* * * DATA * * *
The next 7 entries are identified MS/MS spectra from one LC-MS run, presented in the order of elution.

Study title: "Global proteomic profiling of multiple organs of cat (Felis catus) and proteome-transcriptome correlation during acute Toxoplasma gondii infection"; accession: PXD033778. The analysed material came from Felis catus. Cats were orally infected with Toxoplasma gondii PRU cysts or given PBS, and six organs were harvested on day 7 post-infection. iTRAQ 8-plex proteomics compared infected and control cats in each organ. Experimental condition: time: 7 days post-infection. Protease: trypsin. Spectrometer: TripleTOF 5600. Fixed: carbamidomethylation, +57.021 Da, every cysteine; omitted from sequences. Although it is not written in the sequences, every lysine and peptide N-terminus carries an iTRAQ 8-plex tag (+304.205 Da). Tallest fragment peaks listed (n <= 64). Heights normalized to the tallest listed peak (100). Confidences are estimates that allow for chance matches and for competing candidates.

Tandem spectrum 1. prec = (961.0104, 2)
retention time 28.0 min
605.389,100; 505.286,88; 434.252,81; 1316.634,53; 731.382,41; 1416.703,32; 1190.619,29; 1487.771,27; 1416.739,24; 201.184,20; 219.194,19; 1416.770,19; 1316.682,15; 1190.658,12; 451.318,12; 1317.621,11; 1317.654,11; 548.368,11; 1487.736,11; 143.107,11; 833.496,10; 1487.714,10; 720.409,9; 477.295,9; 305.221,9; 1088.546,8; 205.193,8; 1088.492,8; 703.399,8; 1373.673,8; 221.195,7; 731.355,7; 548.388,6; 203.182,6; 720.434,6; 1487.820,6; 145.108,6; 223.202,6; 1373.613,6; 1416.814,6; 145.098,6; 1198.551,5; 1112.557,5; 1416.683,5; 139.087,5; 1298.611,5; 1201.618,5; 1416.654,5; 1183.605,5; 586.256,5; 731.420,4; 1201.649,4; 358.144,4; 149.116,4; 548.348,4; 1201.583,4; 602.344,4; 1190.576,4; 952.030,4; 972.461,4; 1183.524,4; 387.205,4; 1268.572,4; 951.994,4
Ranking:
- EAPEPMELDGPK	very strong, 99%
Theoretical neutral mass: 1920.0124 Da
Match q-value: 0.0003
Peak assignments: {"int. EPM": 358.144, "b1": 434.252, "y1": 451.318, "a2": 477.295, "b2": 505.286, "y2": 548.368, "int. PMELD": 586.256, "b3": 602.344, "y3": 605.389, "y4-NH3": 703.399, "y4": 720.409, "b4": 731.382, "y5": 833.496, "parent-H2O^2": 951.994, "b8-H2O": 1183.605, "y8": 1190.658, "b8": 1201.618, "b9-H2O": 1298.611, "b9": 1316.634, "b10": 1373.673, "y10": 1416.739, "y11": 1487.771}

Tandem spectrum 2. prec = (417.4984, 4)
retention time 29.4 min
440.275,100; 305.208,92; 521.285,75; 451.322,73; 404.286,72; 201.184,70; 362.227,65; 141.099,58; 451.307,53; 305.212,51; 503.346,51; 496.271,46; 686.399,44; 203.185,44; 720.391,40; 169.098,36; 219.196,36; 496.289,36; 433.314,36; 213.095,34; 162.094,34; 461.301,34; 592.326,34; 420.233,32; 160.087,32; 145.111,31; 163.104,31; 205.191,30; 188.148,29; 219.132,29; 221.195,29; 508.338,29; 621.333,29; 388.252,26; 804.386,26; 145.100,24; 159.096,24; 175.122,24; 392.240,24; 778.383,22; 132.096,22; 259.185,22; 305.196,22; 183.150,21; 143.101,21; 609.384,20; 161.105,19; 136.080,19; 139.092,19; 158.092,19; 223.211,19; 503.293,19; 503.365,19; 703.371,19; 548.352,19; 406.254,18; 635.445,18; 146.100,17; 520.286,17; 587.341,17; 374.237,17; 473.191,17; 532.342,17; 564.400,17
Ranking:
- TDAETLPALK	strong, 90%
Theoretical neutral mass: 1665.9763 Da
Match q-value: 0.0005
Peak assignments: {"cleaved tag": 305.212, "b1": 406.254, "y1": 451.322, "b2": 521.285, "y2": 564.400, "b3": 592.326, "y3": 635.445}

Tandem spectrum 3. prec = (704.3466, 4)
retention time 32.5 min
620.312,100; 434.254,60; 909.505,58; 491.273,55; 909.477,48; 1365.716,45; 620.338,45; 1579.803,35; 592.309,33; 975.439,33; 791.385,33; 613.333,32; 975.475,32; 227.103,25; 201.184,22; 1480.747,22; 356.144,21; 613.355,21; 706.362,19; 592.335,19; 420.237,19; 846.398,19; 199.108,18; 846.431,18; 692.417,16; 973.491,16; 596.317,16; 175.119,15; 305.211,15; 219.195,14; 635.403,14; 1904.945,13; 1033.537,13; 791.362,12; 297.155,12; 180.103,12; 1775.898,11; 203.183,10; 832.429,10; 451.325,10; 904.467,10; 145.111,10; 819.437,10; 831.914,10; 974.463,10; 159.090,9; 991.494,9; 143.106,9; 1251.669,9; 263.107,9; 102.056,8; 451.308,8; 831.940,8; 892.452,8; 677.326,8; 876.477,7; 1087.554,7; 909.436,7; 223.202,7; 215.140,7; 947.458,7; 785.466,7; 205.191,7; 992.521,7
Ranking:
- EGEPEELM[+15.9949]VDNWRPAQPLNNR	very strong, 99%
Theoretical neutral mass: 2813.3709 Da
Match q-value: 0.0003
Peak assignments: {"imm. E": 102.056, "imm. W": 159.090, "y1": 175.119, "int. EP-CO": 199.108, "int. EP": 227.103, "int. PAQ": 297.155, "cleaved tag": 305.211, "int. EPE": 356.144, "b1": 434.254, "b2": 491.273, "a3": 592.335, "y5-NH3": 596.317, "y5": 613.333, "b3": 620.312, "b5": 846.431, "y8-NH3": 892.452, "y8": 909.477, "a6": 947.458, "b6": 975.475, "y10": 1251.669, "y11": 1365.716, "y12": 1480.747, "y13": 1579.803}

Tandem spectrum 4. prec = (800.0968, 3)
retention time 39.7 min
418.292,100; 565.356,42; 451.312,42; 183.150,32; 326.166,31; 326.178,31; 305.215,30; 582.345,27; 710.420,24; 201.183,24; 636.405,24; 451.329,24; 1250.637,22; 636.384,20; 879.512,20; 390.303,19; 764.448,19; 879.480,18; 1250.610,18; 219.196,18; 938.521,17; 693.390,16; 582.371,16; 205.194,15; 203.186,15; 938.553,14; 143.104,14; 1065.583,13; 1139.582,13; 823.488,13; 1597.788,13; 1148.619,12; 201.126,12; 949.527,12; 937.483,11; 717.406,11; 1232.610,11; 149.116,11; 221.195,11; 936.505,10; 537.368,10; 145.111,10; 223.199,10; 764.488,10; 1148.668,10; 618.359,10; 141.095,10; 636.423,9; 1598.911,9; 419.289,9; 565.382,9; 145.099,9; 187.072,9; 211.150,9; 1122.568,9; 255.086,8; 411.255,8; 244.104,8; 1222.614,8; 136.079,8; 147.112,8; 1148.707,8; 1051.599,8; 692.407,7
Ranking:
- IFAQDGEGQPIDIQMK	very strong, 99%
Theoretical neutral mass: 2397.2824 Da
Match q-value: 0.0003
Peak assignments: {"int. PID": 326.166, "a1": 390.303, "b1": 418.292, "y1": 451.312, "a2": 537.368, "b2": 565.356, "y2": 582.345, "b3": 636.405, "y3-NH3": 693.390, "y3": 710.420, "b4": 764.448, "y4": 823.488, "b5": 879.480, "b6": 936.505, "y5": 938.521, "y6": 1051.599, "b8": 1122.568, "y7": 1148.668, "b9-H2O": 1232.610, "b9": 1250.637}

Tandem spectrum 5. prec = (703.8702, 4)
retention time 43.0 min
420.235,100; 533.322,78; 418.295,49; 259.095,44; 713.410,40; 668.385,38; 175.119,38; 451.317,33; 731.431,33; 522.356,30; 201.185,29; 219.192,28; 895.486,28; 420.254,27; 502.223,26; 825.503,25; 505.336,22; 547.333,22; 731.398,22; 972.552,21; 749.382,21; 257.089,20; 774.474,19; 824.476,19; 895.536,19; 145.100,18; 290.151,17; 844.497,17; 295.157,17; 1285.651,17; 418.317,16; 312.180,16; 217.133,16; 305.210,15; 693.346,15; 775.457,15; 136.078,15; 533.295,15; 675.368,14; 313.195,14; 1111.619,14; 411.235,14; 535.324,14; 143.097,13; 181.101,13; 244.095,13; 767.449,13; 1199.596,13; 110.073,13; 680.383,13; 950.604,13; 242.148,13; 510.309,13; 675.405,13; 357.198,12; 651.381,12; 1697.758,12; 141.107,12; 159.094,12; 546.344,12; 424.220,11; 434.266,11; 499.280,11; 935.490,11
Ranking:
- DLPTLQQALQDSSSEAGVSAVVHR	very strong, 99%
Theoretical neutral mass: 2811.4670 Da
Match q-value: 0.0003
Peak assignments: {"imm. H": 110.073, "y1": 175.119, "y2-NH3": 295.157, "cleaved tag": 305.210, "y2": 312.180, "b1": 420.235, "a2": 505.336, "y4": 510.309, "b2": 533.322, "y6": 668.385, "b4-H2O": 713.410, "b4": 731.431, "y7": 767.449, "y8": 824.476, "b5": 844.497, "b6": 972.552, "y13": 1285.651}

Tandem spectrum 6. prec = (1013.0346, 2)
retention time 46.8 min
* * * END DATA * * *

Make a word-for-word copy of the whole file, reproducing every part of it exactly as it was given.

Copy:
The next 7 entries are identified MS/MS spectra from one LC-MS run, presented in the order of elution.

Study title: "Global proteomic profiling of multiple organs of cat (Felis catus) and proteome-transcriptome correlation during acute Toxoplasma gondii infection"; accession: PXD033778. The analysed material came from Felis catus. Cats were orally infected with Toxoplasma gondii PRU cysts or given PBS, and six organs were harvested on day 7 post-infection. iTRAQ 8-plex proteomics compared infected and control cats in each organ. Experimental condition: time: 7 days post-infection. Protease: trypsin. Spectrometer: TripleTOF 5600. Fixed: carbamidomethylation, +57.021 Da, every cysteine; omitted from sequences. Although it is not written in the sequences, every lysine and peptide N-terminus carries an iTRAQ 8-plex tag (+304.205 Da). Tallest fragment peaks listed (n <= 64). Heights normalized to the tallest listed peak (100). Confidences are estimates that allow for chance matches and for competing candidates.

Tandem spectrum 1. prec = (961.0104, 2)
retention time 28.0 min
605.389,100; 505.286,88; 434.252,81; 1316.634,53; 731.382,41; 1416.703,32; 1190.619,29; 1487.771,27; 1416.739,24; 201.184,20; 219.194,19; 1416.770,19; 1316.682,15; 1190.658,12; 451.318,12; 1317.621,11; 1317.654,11; 548.368,11; 1487.736,11; 143.107,11; 833.496,10; 1487.714,10; 720.409,9; 477.295,9; 305.221,9; 1088.546,8; 205.193,8; 1088.492,8; 703.399,8; 1373.673,8; 221.195,7; 731.355,7; 548.388,6; 203.182,6; 720.434,6; 1487.820,6; 145.108,6; 223.202,6; 1373.613,6; 1416.814,6; 145.098,6; 1198.551,5; 1112.557,5; 1416.683,5; 139.087,5; 1298.611,5; 1201.618,5; 1416.654,5; 1183.605,5; 586.256,5; 731.420,4; 1201.649,4; 358.144,4; 149.116,4; 548.348,4; 1201.583,4; 602.344,4; 1190.576,4; 952.030,4; 972.461,4; 1183.524,4; 387.205,4; 1268.572,4; 951.994,4
Ranking:
- EAPEPMELDGPK	very strong, 99%
Theoretical neutral mass: 1920.0124 Da
Match q-value: 0.0003
Peak assignments: {"int. EPM": 358.144, "b1": 434.252, "y1": 451.318, "a2": 477.295, "b2": 505.286, "y2": 548.368, "int. PMELD": 586.256, "b3": 602.344, "y3": 605.389, "y4-NH3": 703.399, "y4": 720.409, "b4": 731.382, "y5": 833.496, "parent-H2O^2": 951.994, "b8-H2O": 1183.605, "y8": 1190.658, "b8": 1201.618, "b9-H2O": 1298.611, "b9": 1316.634, "b10": 1373.673, "y10": 1416.739, "y11": 1487.771}

Tandem spectrum 2. prec = (417.4984, 4)
retention time 29.4 min
440.275,100; 305.208,92; 521.285,75; 451.322,73; 404.286,72; 201.184,70; 362.227,65; 141.099,58; 451.307,53; 305.212,51; 503.346,51; 496.271,46; 686.399,44; 203.185,44; 720.391,40; 169.098,36; 219.196,36; 496.289,36; 433.314,36; 213.095,34; 162.094,34; 461.301,34; 592.326,34; 420.233,32; 160.087,32; 145.111,31; 163.104,31; 205.191,30; 188.148,29; 219.132,29; 221.195,29; 508.338,29; 621.333,29; 388.252,26; 804.386,26; 145.100,24; 159.096,24; 175.122,24; 392.240,24; 778.383,22; 132.096,22; 259.185,22; 305.196,22; 183.150,21; 143.101,21; 609.384,20; 161.105,19; 136.080,19; 139.092,19; 158.092,19; 223.211,19; 503.293,19; 503.365,19; 703.371,19; 548.352,19; 406.254,18; 635.445,18; 146.100,17; 520.286,17; 587.341,17; 374.237,17; 473.191,17; 532.342,17; 564.400,17
Ranking:
- TDAETLPALK	strong, 90%
Theoretical neutral mass: 1665.9763 Da
Match q-value: 0.0005
Peak assignments: {"cleaved tag": 305.212, "b1": 406.254, "y1": 451.322, "b2": 521.285, "y2": 564.400, "b3": 592.326, "y3": 635.445}

Tandem spectrum 3. prec = (704.3466, 4)
retention time 32.5 min
620.312,100; 434.254,60; 909.505,58; 491.273,55; 909.477,48; 1365.716,45; 620.338,45; 1579.803,35; 592.309,33; 975.439,33; 791.385,33; 613.333,32; 975.475,32; 227.103,25; 201.184,22; 1480.747,22; 356.144,21; 613.355,21; 706.362,19; 592.335,19; 420.237,19; 846.398,19; 199.108,18; 846.431,18; 692.417,16; 973.491,16; 596.317,16; 175.119,15; 305.211,15; 219.195,14; 635.403,14; 1904.945,13; 1033.537,13; 791.362,12; 297.155,12; 180.103,12; 1775.898,11; 203.183,10; 832.429,10; 451.325,10; 904.467,10; 145.111,10; 819.437,10; 831.914,10; 974.463,10; 159.090,9; 991.494,9; 143.106,9; 1251.669,9; 263.107,9; 102.056,8; 451.308,8; 831.940,8; 892.452,8; 677.326,8; 876.477,7; 1087.554,7; 909.436,7; 223.202,7; 215.140,7; 947.458,7; 785.466,7; 205.191,7; 992.521,7
Ranking:
- EGEPEELM[+15.9949]VDNWRPAQPLNNR	very strong, 99%
Theoretical neutral mass: 2813.3709 Da
Match q-value: 0.0003
Peak assignments: {"imm. E": 102.056, "imm. W": 159.090, "y1": 175.119, "int. EP-CO": 199.108, "int. EP": 227.103, "int. PAQ": 297.155, "cleaved tag": 305.211, "int. EPE": 356.144, "b1": 434.254, "b2": 491.273, "a3": 592.335, "y5-NH3": 596.317, "y5": 613.333, "b3": 620.312, "b5": 846.431, "y8-NH3": 892.452, "y8": 909.477, "a6": 947.458, "b6": 975.475, "y10": 1251.669, "y11": 1365.716, "y12": 1480.747, "y13": 1579.803}

Tandem spectrum 4. prec = (800.0968, 3)
retention time 39.7 min
418.292,100; 565.356,42; 451.312,42; 183.150,32; 326.166,31; 326.178,31; 305.215,30; 582.345,27; 710.420,24; 201.183,24; 636.405,24; 451.329,24; 1250.637,22; 636.384,20; 879.512,20; 390.303,19; 764.448,19; 879.480,18; 1250.610,18; 219.196,18; 938.521,17; 693.390,16; 582.371,16; 205.194,15; 203.186,15; 938.553,14; 143.104,14; 1065.583,13; 1139.582,13; 823.488,13; 1597.788,13; 1148.619,12; 201.126,12; 949.527,12; 937.483,11; 717.406,11; 1232.610,11; 149.116,11; 221.195,11; 936.505,10; 537.368,10; 145.111,10; 223.199,10; 764.488,10; 1148.668,10; 618.359,10; 141.095,10; 636.423,9; 1598.911,9; 419.289,9; 565.382,9; 145.099,9; 187.072,9; 211.150,9; 1122.568,9; 255.086,8; 411.255,8; 244.104,8; 1222.614,8; 136.079,8; 147.112,8; 1148.707,8; 1051.599,8; 692.407,7
Ranking:
- IFAQDGEGQPIDIQMK	very strong, 99%
Theoretical neutral mass: 2397.2824 Da
Match q-value: 0.0003
Peak assignments: {"int. PID": 326.166, "a1": 390.303, "b1": 418.292, "y1": 451.312, "a2": 537.368, "b2": 565.356, "y2": 582.345, "b3": 636.405, "y3-NH3": 693.390, "y3": 710.420, "b4": 764.448, "y4": 823.488, "b5": 879.480, "b6": 936.505, "y5": 938.521, "y6": 1051.599, "b8": 1122.568, "y7": 1148.668, "b9-H2O": 1232.610, "b9": 1250.637}

Tandem spectrum 5. prec = (703.8702, 4)
retention time 43.0 min
420.235,100; 533.322,78; 418.295,49; 259.095,44; 713.410,40; 668.385,38; 175.119,38; 451.317,33; 731.431,33; 522.356,30; 201.185,29; 219.192,28; 895.486,28; 420.254,27; 502.223,26; 825.503,25; 505.336,22; 547.333,22; 731.398,22; 972.552,21; 749.382,21; 257.089,20; 774.474,19; 824.476,19; 895.536,19; 145.100,18; 290.151,17; 844.497,17; 295.157,17; 1285.651,17; 418.317,16; 312.180,16; 217.133,16; 305.210,15; 693.346,15; 775.457,15; 136.078,15; 533.295,15; 675.368,14; 313.195,14; 1111.619,14; 411.235,14; 535.324,14; 143.097,13; 181.101,13; 244.095,13; 767.449,13; 1199.596,13; 110.073,13; 680.383,13; 950.604,13; 242.148,13; 510.309,13; 675.405,13; 357.198,12; 651.381,12; 1697.758,12; 141.107,12; 159.094,12; 546.344,12; 424.220,11; 434.266,11; 499.280,11; 935.490,11
Ranking:
- DLPTLQQALQDSSSEAGVSAVVHR	very strong, 99%
Theoretical neutral mass: 2811.4670 Da
Match q-value: 0.0003
Peak assignments: {"imm. H": 110.073, "y1": 175.119, "y2-NH3": 295.157, "cleaved tag": 305.210, "y2": 312.180, "b1": 420.235, "a2": 505.336, "y4": 510.309, "b2": 533.322, "y6": 668.385, "b4-H2O": 713.410, "b4": 731.431, "y7": 767.449, "y8": 824.476, "b5": 844.497, "b6": 972.552, "y13": 1285.651}

Tandem spectrum 6. prec = (1013.0346, 2)
retention time 46.8 min